Cities keep falling into stadium trap

East Oakland extends roughly from Fruitvale Station on the Bay Area Rapid Transit (BART) line to the Oakland Coliseum Station. This is a light industrial, Hispanic and Black neighborhood filled with auto repair shops and warehouses like the Ghost Ship warehouse that burned down Dec. 2, claiming dozens of lives. The 2013 movie Fruitvale Station was about the 2009 shooting death of an unarmed black man by a BART transit cop.

This is the neighborhood that contains the Oakland Coliseum, home of the Oakland A’s baseball team and the Oakland Raiders NFL franchise. The NBA Warriors also play in their own stadium in the neighborhood.

Both the A’s and the Raiders want out of East Oakland. The A’s want to move to a more upscale facility near Jack London Square. The Raiders want to move to Las Vegas.

In October, the Nevada Legislature met in special session and approved a 750 million room tax increase for a new stadium to lure the Raiders to Las Vegas. The ball is now in the hands of Oakland politicians to keep their beloved Raiders home.

Oakland has already been burned by the Davis family—owners of the Raiders—and the NFL. In 1995, they welcomed the team back to Oakland from Los Angeles where the pirate franchise had docked after deserting their rabid fans 13 years earlier.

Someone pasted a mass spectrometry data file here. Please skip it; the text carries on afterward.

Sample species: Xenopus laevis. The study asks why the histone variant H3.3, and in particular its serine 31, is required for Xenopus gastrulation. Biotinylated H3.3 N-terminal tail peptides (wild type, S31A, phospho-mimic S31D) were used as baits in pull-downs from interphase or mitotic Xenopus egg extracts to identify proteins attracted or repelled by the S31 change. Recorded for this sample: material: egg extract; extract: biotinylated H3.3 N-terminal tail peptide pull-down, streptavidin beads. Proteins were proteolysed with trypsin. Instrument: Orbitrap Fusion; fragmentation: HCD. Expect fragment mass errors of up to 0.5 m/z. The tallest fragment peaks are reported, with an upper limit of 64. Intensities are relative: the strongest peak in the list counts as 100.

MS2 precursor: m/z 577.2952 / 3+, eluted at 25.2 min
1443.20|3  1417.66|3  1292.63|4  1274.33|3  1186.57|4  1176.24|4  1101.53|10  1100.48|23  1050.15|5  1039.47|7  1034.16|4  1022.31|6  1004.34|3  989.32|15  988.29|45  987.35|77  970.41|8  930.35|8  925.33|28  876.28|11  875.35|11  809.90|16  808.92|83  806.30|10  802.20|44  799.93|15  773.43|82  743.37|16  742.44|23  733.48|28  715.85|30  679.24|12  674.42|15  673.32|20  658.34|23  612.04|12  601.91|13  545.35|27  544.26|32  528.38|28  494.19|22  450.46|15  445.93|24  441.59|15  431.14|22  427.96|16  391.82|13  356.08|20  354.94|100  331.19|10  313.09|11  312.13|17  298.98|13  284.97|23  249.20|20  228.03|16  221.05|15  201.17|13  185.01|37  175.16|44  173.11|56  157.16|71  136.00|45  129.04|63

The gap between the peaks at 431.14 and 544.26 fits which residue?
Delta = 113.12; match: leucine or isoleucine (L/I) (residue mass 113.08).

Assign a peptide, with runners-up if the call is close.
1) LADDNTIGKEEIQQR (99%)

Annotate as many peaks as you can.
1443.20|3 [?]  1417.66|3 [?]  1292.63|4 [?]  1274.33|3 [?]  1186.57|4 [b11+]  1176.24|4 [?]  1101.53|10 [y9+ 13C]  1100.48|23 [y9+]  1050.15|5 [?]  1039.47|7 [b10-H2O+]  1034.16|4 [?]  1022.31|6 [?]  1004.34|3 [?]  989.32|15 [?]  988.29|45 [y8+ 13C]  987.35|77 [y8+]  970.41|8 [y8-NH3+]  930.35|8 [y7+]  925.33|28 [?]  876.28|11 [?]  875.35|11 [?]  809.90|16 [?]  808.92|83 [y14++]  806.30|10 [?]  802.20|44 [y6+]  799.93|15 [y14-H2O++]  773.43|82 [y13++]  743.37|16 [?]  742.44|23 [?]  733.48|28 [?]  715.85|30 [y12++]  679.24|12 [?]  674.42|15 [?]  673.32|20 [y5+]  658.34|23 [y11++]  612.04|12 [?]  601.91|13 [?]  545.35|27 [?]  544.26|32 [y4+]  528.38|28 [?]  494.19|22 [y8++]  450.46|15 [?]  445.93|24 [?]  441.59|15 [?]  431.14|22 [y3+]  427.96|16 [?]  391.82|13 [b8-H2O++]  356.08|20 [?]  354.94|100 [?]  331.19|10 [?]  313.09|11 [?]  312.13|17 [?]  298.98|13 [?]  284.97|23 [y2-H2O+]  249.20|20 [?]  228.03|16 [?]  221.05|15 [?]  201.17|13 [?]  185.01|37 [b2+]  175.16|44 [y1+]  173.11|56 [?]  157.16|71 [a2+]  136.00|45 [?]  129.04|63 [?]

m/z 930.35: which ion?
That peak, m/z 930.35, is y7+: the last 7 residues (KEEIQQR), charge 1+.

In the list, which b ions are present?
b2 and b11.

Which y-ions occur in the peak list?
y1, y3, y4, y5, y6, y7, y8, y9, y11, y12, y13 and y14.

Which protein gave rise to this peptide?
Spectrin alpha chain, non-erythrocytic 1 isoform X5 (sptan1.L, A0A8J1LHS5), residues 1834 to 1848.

Oakland gave them $190 million in bonds that have still not been paid off. After the construction was finished, the promised economic vibrancy that was supposed to happen in the neighborhood did not materialize. Most fans go to the games and buy from the vendors in the stadium. Few linger in the bleak neighborhood surrounding the stadium. East Oakland is still poor, and the city is, as well—from the debt overhang.

On Oct. 10, Oakland Mayor Libby Schaaf chastised the Nevada Legislature for its proposed subsidy. She spoke from experience that these professional sports deals rarely work out well for local governments. Nevertheless, Oakland is prepared to offer the team up to $200 million in infrastructure improvements and a favorable lease for a retail center to be developed by former Raider Ronnie Lott.

The Raiders are playing well, and currently are the number one seed in the AFC, and will almost certainly make the playoffs for the first time since 2002. Many in Oakland still want the team to stay. But getting the new subsidy enacted will be difficult to accomplish before the NFL votes on the Las Vegas move in January. There are just too many bad memories of the promises that were made to the city by the Davis family.

The Fruitvale neighborhood could use an economic transfusion. Oakland’s own experience, and that of numerous other cities like St. Louis, whose Rams just left it holding the bag for massive debt with their move to Los Angeles, shows that subsidizing billionaire sports owners is no way to accomplish that.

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